Up until now, commercial satellites have essentially been disposable. Even the massive, multi-ton ones that can have service lives spanning a decade or more eventually just become so much space trash once they’re out of fuel, or they experience some kind of terminal mechanical failure. A new spacecraft built by Northrop Grumman and launched aboard a Russian Soyuz today (via Space.com) could change all that.
The MEV-1, as it’s known, is a satellite service spacecraft, which has the specific mission of meeting up with Intelsat 901 in orbit and lending it use of its orientation thrusters to put it back into an ideal target orbit — thus extending the useful life of the 18-year-old satellite by as many as five years. Once it has succeeded in putting Intelsat 901 back on track, it’s very possible the MEV-1 could do the same thing for yet another orbital satellite running low on its own propellant supply.
In fact, Northrop Grumman says that the spacecraft is itself designed for a 15-year useful life, and can dock and undock multiple times, providing “well in excess of” 15 years of mission extension to geosynchronous satellites around 4,400 lbs in size while docked with said satellite.
That should mark a new era for commercial satellite operation, leading to further decreased operating costs, and therefore more access for startup and smaller companies to take part. Northrop’s MEV-1 is basically a space tug, but even that can as much as double the life of some geosynchronous satellites — which means a lot more potential revenue for not too much more cost, if the MEV-1 serves multiple customers who share the cost of its development and launch. Think of it as satellite servicing-as-a-service, or a SsaaS model for space tech companies.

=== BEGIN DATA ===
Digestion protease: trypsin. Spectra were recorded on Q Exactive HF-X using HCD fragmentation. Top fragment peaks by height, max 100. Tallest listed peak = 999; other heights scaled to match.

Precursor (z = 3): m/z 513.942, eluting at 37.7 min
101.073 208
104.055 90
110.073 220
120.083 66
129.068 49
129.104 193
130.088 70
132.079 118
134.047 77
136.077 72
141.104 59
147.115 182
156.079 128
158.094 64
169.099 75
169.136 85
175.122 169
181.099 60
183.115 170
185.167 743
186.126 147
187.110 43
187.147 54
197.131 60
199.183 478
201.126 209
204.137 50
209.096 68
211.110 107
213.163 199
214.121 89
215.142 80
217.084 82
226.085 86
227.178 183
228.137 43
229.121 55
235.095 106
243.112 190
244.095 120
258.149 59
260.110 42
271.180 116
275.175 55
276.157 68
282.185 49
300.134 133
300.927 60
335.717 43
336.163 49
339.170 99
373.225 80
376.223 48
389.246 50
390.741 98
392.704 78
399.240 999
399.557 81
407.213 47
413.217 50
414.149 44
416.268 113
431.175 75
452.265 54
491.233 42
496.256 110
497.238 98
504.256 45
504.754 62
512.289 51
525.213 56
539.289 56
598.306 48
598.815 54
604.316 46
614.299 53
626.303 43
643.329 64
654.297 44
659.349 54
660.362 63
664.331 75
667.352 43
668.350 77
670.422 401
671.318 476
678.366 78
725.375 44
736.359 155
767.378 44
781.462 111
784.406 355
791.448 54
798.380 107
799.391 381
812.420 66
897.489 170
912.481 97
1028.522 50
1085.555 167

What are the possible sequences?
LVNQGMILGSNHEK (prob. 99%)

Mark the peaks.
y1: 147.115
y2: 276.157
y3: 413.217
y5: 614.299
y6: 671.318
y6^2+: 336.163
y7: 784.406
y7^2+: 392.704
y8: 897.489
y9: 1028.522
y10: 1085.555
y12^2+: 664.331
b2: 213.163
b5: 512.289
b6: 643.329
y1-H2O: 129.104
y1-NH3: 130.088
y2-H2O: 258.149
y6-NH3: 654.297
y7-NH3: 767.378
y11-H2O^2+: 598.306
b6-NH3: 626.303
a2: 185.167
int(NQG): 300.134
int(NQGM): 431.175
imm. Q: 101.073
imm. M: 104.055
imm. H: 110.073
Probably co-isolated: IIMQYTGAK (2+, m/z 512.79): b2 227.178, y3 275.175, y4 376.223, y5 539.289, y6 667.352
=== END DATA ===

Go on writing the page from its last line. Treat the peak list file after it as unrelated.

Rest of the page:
Other satellite servicing projects are in the works, and could benefit companies like Orbit Fab, the so-called “gas stations in space” startup that was a finalist in our Battlefield competition at TC Disrupt last week. Orbit Fab is working on a simple refueling system for satellites to use in space, so that the servicing craft wouldn’t need to actually dock and propel the satellite it’s working with, just connect and transfer some fuel. Other potential business opportunities could lead from in-space commercial orbital spacecraft servicing, including upgrading satellites with new modules and sensors from different customers to maximize the return on the investment of their original design, build and launch.